This Friday, June 9, a transition begins toward full implementation of the U.S Department of Labor’s (DOL) Fiduciary Rule – a rule first proposed and approved by the Obama administration, but later delayed by President Trump for further review. The Fiduciary Rule, which has been a source of controversy in the financial services industry for years, affects advisors who provide retirement advice, specifically around IRAs, 401(k) plans, and other plans covered by the Employee Retirement Income Security Act of 1974.
What is the Fiduciary Rule?
At a high level, the Fiduciary Rule requires retirement advisors and their institutions to place their clients’ best interests first, and that may leave some of you wondering, “Don’t they do that already?” The answer is, not always. While Registered Investment Advisers (RIAs) must meet a fiduciary standard under the Investment Advisers Act of 1940, some broker/dealers who also use the title “advisor” are exempt from the standard, as long as the advisory services offered are solely incidental to the conduct of his/her business, and the advisor does not receive special compensation for advice.
The problem for most consumers is, because anyone can claim to be an advisor, some clients don’t know what they’re getting. Is it advice limited to the sale of a product, or investment advice in their best interests?
For the record, M.J. Smith & Associates is a fiduciary firm. But even though the law holds us to the standard for RIAs, we would have chosen to be a fiduciary firm in any case. Many of us are CERTIFIED FINANCIAL PLANNER™ professionals, which obligates those who receive the certification to voluntarily place their clients’ interests first. Looking out for our clients’ best interests is central to our philosophy as a firm, and it has been that way since Mark Smith opened the doors in 1983.
What Can You Expect Now?
According to the DOL, consumers can expect June 9 to bring an amended definition of fiduciary advice. In a “Frequently Asked Questions” document published in May, the DOL explained that during the transition period, which ends on January 1, 2018, financial institutions and advisors must comply with “impartial conduct standards.” At the same time, something called a Best Interest Contract Exemption (BIC), and a Principal Transactions Exemption will go into effect.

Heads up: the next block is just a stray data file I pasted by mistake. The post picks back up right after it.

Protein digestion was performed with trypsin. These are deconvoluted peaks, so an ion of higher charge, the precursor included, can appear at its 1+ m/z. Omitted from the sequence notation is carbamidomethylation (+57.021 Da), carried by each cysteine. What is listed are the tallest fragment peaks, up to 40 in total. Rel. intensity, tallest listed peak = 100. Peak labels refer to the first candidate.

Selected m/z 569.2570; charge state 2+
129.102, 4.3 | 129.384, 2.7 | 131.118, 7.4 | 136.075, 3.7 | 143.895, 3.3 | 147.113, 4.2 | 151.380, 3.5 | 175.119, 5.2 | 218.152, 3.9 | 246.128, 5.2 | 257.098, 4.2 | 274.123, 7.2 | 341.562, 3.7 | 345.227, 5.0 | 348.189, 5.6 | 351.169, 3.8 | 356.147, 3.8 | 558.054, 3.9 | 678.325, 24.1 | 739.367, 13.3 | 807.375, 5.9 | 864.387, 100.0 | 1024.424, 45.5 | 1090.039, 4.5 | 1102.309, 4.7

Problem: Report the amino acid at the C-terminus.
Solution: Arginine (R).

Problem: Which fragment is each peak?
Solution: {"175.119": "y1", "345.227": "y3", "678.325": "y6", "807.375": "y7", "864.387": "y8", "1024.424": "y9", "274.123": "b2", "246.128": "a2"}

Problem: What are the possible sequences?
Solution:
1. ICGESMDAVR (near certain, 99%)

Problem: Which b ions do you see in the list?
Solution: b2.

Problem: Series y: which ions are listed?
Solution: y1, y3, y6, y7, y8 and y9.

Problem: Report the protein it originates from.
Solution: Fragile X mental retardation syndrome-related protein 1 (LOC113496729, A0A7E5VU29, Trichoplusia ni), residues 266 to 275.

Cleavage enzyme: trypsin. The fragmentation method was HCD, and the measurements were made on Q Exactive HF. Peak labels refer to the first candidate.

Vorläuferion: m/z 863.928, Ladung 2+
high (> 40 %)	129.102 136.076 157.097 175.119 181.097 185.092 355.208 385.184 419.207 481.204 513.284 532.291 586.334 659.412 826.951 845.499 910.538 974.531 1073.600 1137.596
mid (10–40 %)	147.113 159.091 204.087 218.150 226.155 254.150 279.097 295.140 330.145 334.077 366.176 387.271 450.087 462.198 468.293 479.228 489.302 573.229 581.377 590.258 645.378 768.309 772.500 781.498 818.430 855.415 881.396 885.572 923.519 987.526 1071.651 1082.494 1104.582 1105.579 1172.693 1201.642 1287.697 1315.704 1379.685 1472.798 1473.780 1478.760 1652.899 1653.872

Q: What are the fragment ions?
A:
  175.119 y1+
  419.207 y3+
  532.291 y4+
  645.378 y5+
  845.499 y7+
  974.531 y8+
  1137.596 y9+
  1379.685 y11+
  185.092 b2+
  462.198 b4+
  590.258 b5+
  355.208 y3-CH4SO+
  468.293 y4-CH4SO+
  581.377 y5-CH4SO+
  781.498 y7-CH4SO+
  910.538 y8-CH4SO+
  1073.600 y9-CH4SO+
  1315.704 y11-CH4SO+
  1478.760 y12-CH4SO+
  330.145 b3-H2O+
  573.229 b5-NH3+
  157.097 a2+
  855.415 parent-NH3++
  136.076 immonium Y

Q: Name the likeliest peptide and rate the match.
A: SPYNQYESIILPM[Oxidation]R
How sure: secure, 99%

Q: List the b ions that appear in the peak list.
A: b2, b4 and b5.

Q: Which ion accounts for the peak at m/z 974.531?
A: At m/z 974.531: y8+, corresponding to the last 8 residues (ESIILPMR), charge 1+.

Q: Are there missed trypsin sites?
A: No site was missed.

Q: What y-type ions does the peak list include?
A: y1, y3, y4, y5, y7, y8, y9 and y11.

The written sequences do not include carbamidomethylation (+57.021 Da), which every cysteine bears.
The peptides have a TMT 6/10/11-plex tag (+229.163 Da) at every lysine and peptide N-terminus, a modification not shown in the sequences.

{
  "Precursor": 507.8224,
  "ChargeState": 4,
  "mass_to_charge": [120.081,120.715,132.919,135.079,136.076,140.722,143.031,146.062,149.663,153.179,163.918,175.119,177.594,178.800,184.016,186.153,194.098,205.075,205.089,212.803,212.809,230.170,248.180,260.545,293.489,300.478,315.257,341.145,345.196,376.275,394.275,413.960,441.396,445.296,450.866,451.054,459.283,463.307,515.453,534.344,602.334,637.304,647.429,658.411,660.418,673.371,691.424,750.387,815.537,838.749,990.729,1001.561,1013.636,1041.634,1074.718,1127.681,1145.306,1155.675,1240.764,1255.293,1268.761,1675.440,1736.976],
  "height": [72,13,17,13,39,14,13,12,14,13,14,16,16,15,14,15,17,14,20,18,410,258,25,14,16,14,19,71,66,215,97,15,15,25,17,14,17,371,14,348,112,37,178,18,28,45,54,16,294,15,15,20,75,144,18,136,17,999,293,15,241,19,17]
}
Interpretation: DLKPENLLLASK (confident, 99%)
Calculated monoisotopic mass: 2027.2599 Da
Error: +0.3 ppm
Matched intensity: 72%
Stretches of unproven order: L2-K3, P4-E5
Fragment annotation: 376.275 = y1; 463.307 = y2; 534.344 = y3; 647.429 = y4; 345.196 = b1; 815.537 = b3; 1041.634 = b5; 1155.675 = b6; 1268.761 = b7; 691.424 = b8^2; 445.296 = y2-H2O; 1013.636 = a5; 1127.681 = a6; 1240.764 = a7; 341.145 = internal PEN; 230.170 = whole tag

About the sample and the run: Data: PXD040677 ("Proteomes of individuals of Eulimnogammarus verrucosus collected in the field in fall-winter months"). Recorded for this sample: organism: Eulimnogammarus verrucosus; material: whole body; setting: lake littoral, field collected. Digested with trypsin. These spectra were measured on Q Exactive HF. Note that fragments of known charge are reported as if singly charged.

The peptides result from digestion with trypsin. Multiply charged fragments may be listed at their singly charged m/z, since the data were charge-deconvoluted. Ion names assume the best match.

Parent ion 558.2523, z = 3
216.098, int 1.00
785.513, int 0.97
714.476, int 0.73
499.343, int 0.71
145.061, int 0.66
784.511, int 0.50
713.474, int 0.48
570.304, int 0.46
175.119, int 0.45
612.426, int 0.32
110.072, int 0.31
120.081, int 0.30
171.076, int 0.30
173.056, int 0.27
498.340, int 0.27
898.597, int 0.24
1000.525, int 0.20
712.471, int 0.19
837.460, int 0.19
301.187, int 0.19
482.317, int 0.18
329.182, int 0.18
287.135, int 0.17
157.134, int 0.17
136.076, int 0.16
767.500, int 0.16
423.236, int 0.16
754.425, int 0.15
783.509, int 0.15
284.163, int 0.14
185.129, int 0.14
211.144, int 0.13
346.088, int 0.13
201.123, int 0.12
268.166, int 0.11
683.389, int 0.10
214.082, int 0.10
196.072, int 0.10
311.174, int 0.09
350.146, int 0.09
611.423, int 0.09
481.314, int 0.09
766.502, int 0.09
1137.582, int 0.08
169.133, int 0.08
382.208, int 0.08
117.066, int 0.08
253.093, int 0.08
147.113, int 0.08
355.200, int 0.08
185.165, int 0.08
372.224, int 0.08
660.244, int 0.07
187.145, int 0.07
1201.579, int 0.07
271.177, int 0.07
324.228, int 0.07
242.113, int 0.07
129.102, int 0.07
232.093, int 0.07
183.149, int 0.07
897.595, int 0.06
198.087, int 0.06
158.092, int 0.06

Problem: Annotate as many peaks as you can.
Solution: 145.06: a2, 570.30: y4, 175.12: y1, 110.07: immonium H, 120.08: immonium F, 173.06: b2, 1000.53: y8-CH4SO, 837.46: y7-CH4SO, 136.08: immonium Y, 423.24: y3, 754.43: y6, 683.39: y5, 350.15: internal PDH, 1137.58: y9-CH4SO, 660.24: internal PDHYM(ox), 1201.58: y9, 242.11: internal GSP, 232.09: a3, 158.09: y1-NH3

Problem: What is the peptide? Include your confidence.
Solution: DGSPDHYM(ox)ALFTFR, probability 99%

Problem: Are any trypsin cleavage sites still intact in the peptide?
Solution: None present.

During the transition, advisors and their institutions must:
- Give advice that is in the “best interest” of the retirement investor, and adhere to two chief components of the standard, which include prudence and loyalty.
- Under the prudence component, advice to a client must meet a professional standard of care as specified in the text of the exemption;
- Under the loyalty component, advice to a client must be based on that client’s interests, rather than the competing financial interest of the advisor or firm;
- Charge no more than reasonable compensation; and
- Make no misleading statements about investment transactions, compensation and conflicts of interest.
What Happens on January 1?
During the transition, the DOL will continue to review the Fiduciary Rule, which, even though its essence is worthy, contains a number of flaws that could increase compliance costs and expose plan sponsors and retirement advisors to increased litigation. Some experts have speculated that the Fiduciary Rule may undergo a “full-scale rewrite,” while others expect that the Rule could be relaxed.
In the meantime, those seeking any kind of financial advice should ensure that they ask the right questions when selecting an advisor. Ask how the advisor receives compensation, and whether he or she receives incentives – either from the firm or a product provider. Finally, just ask the question: “Will you work in my best interests, and if so, will you put it in writing?”
If you don’t hear a resounding “yes,” keep looking, or contact M.J. Smith & Associates for a complimentary portfolio review. Your plans are our priority, and we would be our privilege to help.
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